November 23, 2008
Fifth Circuit Looks At Loss in Context of Mortgage Fraud Case
The Fifth Circuit Court of Appeals in U.S. v. Goss, examined a sentence on a mortgage fraud case, affirming in part and vacating and remanding in part. The court noted how in cases "involving immovable real property, ... part, if not all, of the loan value was more likely recoverable," and actual loss should therefore be examined. The court noted that "to determine intended loss, actual, not constructive, intent is considered."The court further stated:
"Obviously, application of an actual-loss method in this instance does not necessarily mean that the full collateral value for each loan will be deducted in every instance. An inflexible, bright-line rule for all of the loans at issue does not ensure the victims’ financial losses will be accurately assessed; and, therefore, it is necessary to examine each loan individually in order to determine the fair market value of the loan’s collateral and whether it should be deducted.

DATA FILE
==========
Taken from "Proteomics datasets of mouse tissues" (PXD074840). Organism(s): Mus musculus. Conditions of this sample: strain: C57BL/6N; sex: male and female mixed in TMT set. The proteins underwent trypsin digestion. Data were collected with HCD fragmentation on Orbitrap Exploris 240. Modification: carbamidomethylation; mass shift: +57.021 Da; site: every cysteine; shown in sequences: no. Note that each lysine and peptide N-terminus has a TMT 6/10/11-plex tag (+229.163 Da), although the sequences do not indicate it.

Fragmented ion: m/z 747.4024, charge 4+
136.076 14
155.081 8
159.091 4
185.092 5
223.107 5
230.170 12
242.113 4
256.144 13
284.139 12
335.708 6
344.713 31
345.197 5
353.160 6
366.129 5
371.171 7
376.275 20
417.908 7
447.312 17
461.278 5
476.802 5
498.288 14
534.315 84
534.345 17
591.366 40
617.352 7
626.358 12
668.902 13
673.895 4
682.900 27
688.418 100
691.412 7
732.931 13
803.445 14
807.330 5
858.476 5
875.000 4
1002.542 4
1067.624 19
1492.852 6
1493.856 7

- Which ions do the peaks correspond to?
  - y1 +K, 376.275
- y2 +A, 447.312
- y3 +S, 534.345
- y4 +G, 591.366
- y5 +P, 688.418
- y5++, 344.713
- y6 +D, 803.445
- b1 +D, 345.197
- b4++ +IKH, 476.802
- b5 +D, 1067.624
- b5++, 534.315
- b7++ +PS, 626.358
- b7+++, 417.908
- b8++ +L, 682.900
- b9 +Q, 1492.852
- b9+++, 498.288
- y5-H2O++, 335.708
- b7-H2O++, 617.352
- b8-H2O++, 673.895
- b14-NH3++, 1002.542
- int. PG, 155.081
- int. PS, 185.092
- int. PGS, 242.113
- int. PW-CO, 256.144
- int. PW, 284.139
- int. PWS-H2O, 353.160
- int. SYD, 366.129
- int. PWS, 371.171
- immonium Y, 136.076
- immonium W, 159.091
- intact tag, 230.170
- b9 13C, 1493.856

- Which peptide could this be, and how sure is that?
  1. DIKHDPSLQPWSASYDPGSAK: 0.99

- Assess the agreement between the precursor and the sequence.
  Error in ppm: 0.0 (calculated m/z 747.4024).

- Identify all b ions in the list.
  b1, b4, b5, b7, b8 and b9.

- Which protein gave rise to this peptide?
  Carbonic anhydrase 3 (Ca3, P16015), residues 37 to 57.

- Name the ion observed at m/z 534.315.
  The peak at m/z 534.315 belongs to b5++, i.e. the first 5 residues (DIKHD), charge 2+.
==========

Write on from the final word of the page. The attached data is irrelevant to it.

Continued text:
This loan-by-loan inquiry will allow the district court to properly determine how to treat the collateral, for each loan at issue, in order to arrive at the most accurate assessment of the lenders’ losses. Needless to say, this loanby-loan inquiry is fact-intensive, and should be shaped by weighing the appropriate factors in determining, at the time of sentencing, what, in the event of a default, would be the fair market value of any recovered collateral. This inquiry is likely to touch upon many of the issues presented in earlier cases. In this instance, factors that may impact the likelihood of recovery, the fair market value of the property, or both, include: the collateral is immovable; whether third parties exercise control over the collateral; whether, in the event of default, the collateral is, or might be, damaged before recovery; whether the collateral’s value was appraised or assessed at the time of sentencing; and whether there are financial or practical risks inherently associated with the collateral. (Of course, this list is not exhaustive; and no one factor is controlling."
(esp) (w/ a hat tip to Evan Jenness)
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There was recently a mortgage fraud case in my community. It definitely affects the whole community when things like this happen.
Posted by: Mortgage | Nov 25, 2008 1:31:15 PM